2016.07.01 Friday 03:50

What’s at stake in the Upper House election

What’s at stake in the Upper House election
By Jiro Yamaguchi

The official campaign for the July 10 Upper House election has begun. Prime Minister Shinzo Abe is trying to make continuation of his economic policies a central issue in the race. The opposition parties, on the other hand, are urging voters for their support to stop attempts to revise the Constitution. If the ruling coalition and other forces that rally behind the Abe administration combined win more than two-thirds of the Upper House seats, they will clear the requirement needed to initiate a constitutional amendment — a two-thirds majority in both chambers of the Diet — raising the prospect of the Constitution being revised, as Prime Minister Abe and the Liberal Democratic Party have eagerly sought.

An election is an act by the people to give power to the majority party. The majority party would be ethically accused if it breaks its campaign promise. But voters can only punish the party for breaking the campaign promise by depriving the party of its majority in a parliament in the next election. After returning to power in 2012, the Abe administration experienced two national elections — the 2013 Upper House election and the 2014 Lower House race. There are huge discrepancies between what it promised in each of the elections and what it carried out after the races. The Abe administration rammed the state secrets law through the Diet in late 2013, changed the government’s interpretation of the Constitution in a Cabinet decision in 2014 to lift the ban on Japan engaging in collective self-defense and enacted last year the security legislation that implements the Cabinet decision. The LDP did not touch at all on these issues in its election campaigns. Once a party wins a majority in an election, what it will do after the poll is left to the discretion of the party in power.

If the ruling coalition wins the Upper House race this time, the Abe administration will likely insist that his bid for revising the Constitution has been endorsed by the public and embark on efforts for a constitutional amendment. He has in fact been openly saying since the beginning of the year that he would like to change the Constitution, especially the second section of the war-renouncing Article 9 - which says that “land, sea, and air forces, as well as other war potential, will never be maintained” and that “the right of belligerency of the state will not be recognized” - and that he wishes to secure a two-thirds Upper House majority for that goal. He became more muted on the issue as the July election drew near but in a recent internet program of debate with leaders of other parties, he expressed his desire to begin studying specific amendments to the text of the Constitution.

If indeed the Constitution is to be revised on the basis of the draft amendment released by the LDP in 2012, that will mean that Japan will experiment with what will be quite rare in world history — a regression from a constitutional democracy to an authoritarian regime. Hirobumi Ito, Japan’s first prime minister who drafted the prewar Meiji Constitution, that a constitution is meant to restrict the power of the ruler and protect the rights of the people. As for moral teachings that people are supposed to follow, he prepared a different document called the Imperial Rescript on Education. The Meiji Constitution was separated from the ethical/moral rules for the people. The LDP’s draft amendment, however, ventures into the realm of ethics and morals - for example, preaching the importance of members of a family helping each other and respect for traditions. Furthermore, it imposes an obligation on the part of the people to uphold the Constitution. In short, it can constitute a violation of the Constitution if family members fight each other or people destroy traditions. The LDP’s draft would introduce a constitution unparalleled in the civilized world that would allow the state power to interfere with individuals’ way of thinking. It is even more pre-modern than the Meiji Constitution and can only be labeled as authoritarian.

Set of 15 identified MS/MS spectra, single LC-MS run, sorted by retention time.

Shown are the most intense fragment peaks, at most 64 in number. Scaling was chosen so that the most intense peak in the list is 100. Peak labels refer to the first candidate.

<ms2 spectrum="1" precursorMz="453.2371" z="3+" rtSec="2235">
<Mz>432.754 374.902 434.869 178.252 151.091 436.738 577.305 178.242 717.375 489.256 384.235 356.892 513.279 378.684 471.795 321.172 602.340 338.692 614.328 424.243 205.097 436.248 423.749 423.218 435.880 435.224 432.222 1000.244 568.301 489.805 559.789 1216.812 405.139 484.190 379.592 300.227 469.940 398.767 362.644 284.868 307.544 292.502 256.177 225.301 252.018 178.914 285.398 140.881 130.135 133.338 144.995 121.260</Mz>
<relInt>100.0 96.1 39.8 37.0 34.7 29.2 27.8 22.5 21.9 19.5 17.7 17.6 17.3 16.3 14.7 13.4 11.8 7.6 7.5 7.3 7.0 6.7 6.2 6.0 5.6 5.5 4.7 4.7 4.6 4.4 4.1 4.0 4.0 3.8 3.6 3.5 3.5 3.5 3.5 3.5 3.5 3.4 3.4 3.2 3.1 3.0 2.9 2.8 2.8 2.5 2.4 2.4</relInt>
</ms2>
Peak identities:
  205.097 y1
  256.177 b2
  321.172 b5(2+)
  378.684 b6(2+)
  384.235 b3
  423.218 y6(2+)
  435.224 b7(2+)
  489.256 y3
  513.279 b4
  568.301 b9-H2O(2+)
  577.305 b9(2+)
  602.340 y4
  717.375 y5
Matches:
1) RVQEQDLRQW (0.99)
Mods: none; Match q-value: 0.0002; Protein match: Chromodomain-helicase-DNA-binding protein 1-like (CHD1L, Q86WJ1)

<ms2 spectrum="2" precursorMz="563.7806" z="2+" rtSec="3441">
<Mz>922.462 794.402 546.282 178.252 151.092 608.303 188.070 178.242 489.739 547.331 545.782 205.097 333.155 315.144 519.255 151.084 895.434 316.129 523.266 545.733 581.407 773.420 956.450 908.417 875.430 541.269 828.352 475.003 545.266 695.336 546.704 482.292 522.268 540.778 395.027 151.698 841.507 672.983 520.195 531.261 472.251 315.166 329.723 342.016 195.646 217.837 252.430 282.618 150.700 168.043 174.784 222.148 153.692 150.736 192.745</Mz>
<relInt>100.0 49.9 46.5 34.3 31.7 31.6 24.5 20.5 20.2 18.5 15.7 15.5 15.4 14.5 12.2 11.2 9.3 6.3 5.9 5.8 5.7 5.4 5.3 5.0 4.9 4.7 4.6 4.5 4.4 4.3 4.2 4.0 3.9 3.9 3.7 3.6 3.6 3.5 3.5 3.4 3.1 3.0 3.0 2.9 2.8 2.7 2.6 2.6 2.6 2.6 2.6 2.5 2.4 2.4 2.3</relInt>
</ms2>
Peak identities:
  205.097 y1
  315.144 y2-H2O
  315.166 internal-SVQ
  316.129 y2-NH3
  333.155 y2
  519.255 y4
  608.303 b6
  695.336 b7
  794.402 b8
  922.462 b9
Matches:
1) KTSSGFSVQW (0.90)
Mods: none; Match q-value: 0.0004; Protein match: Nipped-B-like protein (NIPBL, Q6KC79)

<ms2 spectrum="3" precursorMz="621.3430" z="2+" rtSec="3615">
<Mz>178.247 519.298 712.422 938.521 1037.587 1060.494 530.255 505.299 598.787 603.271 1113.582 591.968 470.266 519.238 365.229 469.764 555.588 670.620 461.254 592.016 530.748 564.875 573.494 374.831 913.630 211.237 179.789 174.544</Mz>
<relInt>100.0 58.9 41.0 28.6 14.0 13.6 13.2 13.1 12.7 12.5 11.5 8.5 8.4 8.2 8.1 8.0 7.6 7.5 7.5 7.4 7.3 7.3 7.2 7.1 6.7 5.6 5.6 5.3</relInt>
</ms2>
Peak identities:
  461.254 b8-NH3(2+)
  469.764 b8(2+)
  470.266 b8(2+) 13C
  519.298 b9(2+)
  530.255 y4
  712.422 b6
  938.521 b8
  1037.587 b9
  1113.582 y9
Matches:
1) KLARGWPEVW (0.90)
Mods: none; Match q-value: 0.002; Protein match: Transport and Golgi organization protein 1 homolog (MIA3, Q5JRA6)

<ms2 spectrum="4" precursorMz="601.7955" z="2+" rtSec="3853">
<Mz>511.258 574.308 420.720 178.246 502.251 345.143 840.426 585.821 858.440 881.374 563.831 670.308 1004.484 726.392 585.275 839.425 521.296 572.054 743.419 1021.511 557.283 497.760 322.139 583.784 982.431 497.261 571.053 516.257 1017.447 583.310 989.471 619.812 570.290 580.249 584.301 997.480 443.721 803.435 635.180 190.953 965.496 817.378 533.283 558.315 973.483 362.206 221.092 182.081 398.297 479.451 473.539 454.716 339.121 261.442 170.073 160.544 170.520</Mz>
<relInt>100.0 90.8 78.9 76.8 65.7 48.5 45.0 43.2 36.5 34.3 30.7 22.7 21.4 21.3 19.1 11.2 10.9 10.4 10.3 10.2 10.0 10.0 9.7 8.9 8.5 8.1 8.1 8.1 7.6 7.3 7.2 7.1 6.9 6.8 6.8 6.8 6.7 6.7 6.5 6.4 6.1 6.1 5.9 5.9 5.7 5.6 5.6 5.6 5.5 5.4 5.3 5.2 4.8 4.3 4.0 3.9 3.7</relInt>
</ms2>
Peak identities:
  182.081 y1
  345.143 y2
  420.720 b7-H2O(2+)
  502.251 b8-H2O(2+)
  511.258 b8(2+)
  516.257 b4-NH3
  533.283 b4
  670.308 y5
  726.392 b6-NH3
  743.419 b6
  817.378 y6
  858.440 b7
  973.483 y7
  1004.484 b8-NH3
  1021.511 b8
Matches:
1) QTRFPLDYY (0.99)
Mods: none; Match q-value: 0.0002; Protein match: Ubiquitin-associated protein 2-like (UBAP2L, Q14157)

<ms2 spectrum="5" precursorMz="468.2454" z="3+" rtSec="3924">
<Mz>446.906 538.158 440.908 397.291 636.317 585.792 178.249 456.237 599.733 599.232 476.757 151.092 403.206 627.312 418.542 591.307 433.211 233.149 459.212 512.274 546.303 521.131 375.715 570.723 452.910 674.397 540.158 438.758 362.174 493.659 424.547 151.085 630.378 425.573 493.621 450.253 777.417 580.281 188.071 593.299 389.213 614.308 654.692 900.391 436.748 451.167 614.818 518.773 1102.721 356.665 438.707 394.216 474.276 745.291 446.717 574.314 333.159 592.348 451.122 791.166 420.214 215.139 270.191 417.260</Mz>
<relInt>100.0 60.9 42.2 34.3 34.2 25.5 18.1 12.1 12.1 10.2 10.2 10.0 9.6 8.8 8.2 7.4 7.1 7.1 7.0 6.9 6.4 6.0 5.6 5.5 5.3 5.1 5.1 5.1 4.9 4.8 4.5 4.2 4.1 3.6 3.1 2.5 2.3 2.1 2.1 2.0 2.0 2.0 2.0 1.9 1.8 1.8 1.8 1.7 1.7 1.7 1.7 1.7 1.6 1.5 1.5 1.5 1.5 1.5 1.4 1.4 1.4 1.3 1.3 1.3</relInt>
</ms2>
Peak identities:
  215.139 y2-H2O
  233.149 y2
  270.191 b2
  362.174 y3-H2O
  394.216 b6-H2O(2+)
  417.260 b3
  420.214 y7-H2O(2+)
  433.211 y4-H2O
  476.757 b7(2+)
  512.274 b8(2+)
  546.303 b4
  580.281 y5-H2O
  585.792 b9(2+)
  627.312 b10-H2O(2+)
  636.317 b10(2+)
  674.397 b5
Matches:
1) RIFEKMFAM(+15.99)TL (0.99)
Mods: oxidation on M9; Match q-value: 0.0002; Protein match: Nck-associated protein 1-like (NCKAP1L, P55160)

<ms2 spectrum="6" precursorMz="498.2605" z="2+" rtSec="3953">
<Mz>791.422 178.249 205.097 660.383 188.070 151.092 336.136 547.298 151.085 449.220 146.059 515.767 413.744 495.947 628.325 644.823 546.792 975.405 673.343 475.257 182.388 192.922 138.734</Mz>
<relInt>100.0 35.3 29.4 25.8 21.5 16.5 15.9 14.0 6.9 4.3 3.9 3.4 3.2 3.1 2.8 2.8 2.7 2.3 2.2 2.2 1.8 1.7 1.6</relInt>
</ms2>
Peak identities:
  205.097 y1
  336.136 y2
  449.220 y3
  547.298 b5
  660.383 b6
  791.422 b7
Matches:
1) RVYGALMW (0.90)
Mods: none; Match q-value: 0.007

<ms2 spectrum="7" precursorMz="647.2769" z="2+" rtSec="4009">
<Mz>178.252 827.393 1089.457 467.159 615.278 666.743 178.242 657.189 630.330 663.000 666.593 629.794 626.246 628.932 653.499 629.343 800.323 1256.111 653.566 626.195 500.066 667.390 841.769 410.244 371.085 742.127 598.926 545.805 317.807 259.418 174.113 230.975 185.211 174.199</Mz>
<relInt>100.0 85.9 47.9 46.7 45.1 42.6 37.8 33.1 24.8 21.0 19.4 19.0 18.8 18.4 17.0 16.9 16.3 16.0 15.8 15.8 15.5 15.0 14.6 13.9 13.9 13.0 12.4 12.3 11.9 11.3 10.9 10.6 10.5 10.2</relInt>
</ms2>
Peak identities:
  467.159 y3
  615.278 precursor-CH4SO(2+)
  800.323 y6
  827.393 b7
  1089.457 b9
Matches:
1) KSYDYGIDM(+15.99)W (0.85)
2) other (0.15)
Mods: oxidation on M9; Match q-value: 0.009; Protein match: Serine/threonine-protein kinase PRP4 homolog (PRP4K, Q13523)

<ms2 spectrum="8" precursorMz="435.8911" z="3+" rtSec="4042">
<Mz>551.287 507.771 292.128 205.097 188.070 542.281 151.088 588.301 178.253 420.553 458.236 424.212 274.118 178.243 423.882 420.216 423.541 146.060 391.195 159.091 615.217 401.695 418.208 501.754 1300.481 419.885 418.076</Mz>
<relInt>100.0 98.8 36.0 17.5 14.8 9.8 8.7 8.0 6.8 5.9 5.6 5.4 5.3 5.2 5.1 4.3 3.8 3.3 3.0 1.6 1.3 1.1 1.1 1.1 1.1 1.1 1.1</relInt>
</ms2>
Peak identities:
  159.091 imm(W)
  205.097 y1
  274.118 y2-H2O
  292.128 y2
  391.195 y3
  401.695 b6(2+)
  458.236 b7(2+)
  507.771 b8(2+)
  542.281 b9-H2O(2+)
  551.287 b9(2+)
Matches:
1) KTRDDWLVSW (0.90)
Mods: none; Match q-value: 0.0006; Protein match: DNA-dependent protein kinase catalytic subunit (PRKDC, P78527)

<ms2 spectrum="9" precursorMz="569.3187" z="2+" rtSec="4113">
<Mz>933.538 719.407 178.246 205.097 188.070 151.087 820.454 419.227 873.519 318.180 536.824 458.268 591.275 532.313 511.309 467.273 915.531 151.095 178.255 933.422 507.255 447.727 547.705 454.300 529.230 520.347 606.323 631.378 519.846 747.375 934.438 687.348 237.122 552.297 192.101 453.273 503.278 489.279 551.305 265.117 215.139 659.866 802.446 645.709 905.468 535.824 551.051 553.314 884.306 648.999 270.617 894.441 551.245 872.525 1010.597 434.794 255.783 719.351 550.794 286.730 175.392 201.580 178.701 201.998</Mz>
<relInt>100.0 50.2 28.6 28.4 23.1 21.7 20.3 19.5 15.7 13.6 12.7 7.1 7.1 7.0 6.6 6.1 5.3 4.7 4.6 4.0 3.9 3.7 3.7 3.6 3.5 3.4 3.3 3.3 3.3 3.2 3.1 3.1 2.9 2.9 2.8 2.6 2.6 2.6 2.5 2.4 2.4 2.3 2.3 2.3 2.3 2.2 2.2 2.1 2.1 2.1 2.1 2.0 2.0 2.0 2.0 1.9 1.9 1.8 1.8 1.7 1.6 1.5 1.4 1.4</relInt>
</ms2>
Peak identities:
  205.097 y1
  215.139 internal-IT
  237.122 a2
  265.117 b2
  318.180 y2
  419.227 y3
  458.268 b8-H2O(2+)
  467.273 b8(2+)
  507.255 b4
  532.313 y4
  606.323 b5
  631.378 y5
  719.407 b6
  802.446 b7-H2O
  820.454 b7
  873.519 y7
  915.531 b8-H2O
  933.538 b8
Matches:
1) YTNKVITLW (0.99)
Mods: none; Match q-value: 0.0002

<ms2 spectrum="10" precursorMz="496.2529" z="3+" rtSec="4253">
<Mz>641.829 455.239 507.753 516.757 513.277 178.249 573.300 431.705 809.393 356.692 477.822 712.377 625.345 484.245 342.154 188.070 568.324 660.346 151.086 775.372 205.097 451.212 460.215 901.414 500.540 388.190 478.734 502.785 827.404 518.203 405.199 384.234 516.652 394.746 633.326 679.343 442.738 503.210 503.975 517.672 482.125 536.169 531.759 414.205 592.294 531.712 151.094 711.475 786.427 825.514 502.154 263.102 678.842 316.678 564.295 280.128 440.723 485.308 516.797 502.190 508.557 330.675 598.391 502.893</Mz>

What constitutes the foundations of democratic politics is the integrity of politicians. If those in power opportunistically repeat telling lies, the people’s trust in government will be lost. There are no politicians as remote from the idea of integrity as Prime Minister Abe. As host of the Group of Seven summit last month, he warned that the global economy faced a risk equivalent to what was prevalent before the 2008 Lehman shock. As the campaign began for the Upper House election, he started saying that the economy is in good shape. He also insisted that the aftermath of the meltdowns at Tokyo Electric Power’s Fukushima No.1 nuclear power plant was “under control,” even though in fact the power company is struggling to stop the outflow of radiation-contaminated groundwater. When his lies and inconsistencies are exposed, Prime Minister Abe never feels ashamed and instead pushes straw man arguments or attacks his critics to escape criticism.

Are we going to let such a person drive the effort to change the basic principles of our political system? If voters do not wish to give the Abe administration a carte blanche, they must express their intention in this election. Japan’s constitutional democracy is facing the most serious crisis ever.

Japan Times, 30 June

2016/07/08 3:40 AM, 兵庫県の一市民 wrote:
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